As many of you know, one of our directors, Peter Anderson, spent over three months in Nepal guiding on Mt. Everest. We heard updates about the never-ending, yet mind-blowingly beautiful trek in, projectile vomiting, training Sherpa, the challenges of the extreme elevation, heinous storms, and invites to the Nepali Palace and British Embassy to celebrate the 60th anniversary of the first successful climb. Our anecdotal relays would not do the adventure justice, so here is Peter’s experience in his own words:

After four years of teaching in Tanzania and Kenya, I was given the opportunity to guide Mount Everest for International Mountain Guides (IMG) during the same time period as our previously scheduled courses in East Africa. After working as a professional mountain guide for 15 years, Everest had become a guiding goal, so I felt torn between two of my passions and professions (guiding and teaching wilderness medicine in some of the most spectacular locations in the world). After much personal contemplation and discussion with SOI’s co-director, Rob Lindner, we came to the decision that this offer to guide the highest mountain on earth should not be passed on. Additionally, with much preparation and a team of extremely skilled instructors, I knew that SOI would have no problem maintaining the high teaching standards that we value.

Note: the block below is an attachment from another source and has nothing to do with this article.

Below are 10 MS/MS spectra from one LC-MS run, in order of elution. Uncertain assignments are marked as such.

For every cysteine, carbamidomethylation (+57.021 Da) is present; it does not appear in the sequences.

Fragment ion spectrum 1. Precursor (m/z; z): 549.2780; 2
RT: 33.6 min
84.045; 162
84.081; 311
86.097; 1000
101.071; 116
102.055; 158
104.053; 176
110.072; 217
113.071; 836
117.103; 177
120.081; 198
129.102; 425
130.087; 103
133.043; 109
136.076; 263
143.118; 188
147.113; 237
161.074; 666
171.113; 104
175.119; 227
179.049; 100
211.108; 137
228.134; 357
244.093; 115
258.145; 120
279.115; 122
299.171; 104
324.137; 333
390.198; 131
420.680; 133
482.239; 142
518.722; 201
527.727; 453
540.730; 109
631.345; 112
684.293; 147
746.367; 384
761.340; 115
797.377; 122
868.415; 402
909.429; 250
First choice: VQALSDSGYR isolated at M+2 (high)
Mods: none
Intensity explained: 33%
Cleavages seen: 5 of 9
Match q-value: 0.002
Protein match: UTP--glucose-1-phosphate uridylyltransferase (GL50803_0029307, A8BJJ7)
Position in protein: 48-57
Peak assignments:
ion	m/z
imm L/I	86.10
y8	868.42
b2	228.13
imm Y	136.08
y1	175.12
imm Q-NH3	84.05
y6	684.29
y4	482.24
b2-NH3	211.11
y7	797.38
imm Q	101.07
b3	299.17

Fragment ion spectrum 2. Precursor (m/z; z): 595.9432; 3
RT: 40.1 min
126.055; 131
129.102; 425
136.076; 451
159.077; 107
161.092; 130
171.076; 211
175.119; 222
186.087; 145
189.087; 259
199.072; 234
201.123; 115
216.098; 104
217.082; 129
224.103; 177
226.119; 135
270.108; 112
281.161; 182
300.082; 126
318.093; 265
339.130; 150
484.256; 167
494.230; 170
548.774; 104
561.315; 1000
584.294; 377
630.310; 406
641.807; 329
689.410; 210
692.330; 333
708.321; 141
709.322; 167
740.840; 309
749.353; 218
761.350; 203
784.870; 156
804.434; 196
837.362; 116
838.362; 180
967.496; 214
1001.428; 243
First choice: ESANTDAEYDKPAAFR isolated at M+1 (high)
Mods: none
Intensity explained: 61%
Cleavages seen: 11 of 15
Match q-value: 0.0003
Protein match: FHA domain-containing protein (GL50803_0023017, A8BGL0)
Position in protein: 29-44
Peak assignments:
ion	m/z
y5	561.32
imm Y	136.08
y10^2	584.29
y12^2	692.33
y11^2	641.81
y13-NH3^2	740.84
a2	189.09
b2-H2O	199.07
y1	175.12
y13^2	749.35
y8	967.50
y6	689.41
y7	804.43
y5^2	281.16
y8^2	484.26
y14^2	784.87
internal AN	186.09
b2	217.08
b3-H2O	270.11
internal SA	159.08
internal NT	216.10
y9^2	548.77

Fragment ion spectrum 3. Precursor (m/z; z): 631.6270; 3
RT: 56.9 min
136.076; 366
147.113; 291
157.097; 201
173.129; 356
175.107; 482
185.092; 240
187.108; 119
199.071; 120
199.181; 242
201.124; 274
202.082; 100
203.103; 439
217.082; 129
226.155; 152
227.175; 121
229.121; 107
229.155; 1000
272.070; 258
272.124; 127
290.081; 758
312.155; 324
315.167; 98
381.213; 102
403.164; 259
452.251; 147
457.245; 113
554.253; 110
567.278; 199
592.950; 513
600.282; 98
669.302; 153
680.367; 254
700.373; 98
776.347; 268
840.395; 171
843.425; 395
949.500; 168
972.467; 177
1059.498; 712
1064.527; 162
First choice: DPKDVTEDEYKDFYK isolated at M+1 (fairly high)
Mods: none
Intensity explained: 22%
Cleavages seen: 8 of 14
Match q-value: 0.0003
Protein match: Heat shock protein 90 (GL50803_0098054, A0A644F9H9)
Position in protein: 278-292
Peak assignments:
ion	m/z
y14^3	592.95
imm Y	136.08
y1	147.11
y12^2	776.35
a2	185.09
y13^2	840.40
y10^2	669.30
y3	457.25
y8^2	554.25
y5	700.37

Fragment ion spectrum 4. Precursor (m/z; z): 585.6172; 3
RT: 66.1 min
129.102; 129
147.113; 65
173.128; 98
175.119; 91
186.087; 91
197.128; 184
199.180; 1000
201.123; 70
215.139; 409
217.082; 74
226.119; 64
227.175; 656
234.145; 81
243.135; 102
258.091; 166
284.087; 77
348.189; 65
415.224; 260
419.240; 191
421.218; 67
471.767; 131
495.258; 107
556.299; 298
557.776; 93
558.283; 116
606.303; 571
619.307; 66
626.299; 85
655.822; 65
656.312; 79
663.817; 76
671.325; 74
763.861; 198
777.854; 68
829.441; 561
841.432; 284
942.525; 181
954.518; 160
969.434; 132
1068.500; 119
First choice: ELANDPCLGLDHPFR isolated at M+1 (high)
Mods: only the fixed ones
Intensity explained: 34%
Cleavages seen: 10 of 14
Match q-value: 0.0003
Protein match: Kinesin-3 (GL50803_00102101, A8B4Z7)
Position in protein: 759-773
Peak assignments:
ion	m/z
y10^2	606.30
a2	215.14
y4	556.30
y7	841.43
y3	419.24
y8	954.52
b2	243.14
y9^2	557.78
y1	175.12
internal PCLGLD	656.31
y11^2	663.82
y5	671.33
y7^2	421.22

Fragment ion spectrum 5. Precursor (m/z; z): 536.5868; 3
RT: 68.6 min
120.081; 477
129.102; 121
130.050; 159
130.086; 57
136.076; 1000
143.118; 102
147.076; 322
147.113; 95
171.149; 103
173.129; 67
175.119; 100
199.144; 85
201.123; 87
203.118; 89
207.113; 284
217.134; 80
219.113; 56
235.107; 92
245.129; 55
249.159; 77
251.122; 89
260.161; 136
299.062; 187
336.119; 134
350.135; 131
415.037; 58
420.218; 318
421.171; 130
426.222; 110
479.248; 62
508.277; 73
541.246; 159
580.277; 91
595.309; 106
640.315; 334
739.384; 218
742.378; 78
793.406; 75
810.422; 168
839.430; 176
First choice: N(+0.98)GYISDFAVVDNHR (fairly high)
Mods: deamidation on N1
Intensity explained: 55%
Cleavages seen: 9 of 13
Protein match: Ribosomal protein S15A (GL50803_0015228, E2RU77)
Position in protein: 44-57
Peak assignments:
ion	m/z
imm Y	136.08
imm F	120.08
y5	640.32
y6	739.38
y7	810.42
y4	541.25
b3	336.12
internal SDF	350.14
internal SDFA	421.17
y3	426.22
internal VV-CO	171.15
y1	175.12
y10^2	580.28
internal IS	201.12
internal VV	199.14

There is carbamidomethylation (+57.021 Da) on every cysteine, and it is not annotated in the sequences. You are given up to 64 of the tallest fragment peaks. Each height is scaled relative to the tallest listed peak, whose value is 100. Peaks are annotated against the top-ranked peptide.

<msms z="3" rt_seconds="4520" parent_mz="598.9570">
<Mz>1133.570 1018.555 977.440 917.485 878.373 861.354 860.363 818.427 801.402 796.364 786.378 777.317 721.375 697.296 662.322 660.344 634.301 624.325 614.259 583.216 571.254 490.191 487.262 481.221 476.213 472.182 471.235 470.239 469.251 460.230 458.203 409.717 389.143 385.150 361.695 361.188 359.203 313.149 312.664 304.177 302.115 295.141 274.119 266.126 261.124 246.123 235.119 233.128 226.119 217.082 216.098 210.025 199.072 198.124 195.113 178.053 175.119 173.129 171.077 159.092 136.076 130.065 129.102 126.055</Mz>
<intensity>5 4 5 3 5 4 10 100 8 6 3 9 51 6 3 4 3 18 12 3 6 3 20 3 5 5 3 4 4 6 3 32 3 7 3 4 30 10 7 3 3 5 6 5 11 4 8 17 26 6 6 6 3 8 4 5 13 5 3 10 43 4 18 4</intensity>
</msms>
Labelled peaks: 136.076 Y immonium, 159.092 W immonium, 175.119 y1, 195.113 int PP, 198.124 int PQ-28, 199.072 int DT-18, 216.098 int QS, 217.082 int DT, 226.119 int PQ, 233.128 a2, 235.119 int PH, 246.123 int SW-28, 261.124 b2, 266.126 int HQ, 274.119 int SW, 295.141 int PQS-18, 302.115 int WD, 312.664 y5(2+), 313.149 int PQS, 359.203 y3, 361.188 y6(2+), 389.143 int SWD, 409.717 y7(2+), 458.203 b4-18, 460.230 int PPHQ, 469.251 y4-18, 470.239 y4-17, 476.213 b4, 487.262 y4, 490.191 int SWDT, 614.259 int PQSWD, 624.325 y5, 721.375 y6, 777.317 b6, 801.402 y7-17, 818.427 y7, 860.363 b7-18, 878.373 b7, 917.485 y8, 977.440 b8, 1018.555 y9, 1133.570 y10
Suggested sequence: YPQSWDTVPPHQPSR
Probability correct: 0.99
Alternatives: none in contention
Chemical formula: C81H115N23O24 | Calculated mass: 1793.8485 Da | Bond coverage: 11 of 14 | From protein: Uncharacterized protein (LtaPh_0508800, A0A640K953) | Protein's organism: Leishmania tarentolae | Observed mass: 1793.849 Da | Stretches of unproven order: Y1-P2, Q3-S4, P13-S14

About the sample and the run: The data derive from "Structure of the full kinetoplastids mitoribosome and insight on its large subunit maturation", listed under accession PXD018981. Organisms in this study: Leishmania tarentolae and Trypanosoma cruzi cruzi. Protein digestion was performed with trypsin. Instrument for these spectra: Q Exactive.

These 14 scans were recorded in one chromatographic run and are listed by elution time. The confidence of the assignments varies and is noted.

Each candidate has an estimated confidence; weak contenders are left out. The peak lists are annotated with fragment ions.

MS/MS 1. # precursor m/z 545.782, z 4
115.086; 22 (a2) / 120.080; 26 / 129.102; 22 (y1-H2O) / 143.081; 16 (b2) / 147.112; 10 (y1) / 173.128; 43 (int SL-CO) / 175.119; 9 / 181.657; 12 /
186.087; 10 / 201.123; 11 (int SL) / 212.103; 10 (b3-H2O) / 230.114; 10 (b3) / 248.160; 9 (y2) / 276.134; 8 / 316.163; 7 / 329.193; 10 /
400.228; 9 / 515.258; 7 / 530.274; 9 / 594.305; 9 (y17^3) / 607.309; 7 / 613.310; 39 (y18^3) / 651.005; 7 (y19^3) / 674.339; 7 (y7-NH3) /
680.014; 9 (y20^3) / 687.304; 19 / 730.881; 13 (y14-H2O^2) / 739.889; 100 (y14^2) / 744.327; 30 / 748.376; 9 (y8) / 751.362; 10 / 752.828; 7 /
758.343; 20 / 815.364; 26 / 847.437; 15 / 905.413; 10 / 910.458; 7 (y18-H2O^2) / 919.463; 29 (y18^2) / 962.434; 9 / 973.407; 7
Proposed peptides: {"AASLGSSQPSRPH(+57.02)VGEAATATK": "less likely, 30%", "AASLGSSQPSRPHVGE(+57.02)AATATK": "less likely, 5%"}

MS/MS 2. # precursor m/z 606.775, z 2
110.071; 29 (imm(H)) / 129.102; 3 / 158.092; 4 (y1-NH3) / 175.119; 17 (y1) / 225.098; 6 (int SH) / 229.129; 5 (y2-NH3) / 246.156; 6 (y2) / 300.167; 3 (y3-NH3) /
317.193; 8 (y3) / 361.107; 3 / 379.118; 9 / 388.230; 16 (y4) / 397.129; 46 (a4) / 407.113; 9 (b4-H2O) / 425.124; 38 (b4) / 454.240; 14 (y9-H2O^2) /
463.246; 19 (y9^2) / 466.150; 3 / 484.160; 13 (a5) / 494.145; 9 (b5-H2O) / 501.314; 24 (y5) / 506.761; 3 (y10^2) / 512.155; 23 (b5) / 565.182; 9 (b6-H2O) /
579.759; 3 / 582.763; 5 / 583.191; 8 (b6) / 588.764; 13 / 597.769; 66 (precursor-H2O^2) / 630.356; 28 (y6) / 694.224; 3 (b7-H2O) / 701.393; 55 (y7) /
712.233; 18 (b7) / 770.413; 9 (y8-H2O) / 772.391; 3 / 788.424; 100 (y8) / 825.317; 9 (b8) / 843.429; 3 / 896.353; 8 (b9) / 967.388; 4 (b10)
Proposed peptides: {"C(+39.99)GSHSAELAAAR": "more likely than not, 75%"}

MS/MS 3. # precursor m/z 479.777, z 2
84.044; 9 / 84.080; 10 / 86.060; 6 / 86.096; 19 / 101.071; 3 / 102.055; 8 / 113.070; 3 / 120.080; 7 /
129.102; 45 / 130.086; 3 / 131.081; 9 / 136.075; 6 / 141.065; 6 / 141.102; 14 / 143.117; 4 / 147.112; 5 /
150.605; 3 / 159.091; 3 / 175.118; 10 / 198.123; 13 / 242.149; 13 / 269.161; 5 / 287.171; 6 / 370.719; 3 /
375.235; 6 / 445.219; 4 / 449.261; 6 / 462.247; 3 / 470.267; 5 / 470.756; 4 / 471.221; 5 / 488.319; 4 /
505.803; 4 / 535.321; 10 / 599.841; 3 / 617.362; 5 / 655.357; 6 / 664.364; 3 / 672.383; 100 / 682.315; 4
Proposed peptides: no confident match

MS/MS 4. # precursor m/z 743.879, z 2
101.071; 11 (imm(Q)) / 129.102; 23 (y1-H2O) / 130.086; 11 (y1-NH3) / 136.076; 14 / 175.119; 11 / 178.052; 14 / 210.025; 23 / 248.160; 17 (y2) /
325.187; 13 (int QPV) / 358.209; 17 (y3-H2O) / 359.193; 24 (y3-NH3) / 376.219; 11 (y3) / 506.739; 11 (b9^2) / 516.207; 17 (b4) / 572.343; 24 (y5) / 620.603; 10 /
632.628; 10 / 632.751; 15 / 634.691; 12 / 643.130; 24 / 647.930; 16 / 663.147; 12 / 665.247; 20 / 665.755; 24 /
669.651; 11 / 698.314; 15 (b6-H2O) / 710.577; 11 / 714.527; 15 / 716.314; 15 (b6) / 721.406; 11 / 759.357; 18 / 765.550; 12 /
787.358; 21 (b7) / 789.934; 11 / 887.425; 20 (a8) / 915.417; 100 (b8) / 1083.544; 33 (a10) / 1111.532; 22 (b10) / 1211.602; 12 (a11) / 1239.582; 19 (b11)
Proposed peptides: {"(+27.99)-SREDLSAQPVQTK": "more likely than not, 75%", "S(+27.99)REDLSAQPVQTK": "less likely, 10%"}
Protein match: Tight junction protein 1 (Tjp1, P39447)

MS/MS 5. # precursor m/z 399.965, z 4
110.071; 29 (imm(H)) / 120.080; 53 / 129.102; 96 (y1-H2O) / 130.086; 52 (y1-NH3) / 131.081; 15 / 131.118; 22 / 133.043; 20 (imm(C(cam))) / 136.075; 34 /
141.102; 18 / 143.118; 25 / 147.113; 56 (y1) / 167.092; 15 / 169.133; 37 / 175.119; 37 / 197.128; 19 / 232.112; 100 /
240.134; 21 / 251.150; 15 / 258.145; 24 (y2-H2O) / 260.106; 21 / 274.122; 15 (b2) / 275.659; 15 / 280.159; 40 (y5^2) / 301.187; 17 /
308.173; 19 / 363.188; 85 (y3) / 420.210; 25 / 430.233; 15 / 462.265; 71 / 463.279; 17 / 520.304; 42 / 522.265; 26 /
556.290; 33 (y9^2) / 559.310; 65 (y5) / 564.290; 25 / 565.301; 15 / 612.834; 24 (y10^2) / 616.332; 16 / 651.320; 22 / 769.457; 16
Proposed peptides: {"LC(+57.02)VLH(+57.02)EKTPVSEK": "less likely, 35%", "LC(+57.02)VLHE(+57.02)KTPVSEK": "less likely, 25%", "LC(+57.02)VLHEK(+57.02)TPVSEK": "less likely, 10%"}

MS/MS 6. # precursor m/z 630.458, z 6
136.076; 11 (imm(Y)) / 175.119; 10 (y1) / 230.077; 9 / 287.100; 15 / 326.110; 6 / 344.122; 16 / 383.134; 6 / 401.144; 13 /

The experience of going to the Khumbu valley of the Himalaya for three months turned out to be a challenging and incredibly rewarding adventure. The trip started with more logistics than I could have imagined, and I was tasked with preparing our extensive medical kits and supplies. As with any trip, a sense of calmness took over as soon as we hit the trail and began our acclimatization and ascent to Everest base camp at approximately 17,500 feet. As part of our acclimatization program, we made a successful ascent of Lobuche Peak (just over 20,000 feet) before settling into our new home on the ice at Everest base camp.

Khumbu Icefall

After two separate rotations of climbing up through the Khumbu Icefall and eventually spending one night at Camp 3 (approximately 23,500 feet), we rested at base camp in preparation for our summit bid. With a decent looking weather window ahead, we launched up the mountain staying the night at each camp before reaching Camp 4 at the South Col (26,300 feet). At approximately 9 pm, we started our summit attempt, but were stopped at the Balcony (27,500 feet) due to worsening wind, blowing snow, cold temperatures, and poor visibility. After such hard work, it was discouraging to descend all of the terrain we had covered, back to Camp 2 (approximately 21,000 feet). Given the good planning, logistics, and infrastructure of IMG’s Everest program, and another weather window rapidly approaching, we turned our crampons back up hill after a mere 24 hours of rest at Camp 2. The challenge of going back up to such high altitudes was not only physically demanding, but also incredibly psychologically taxing.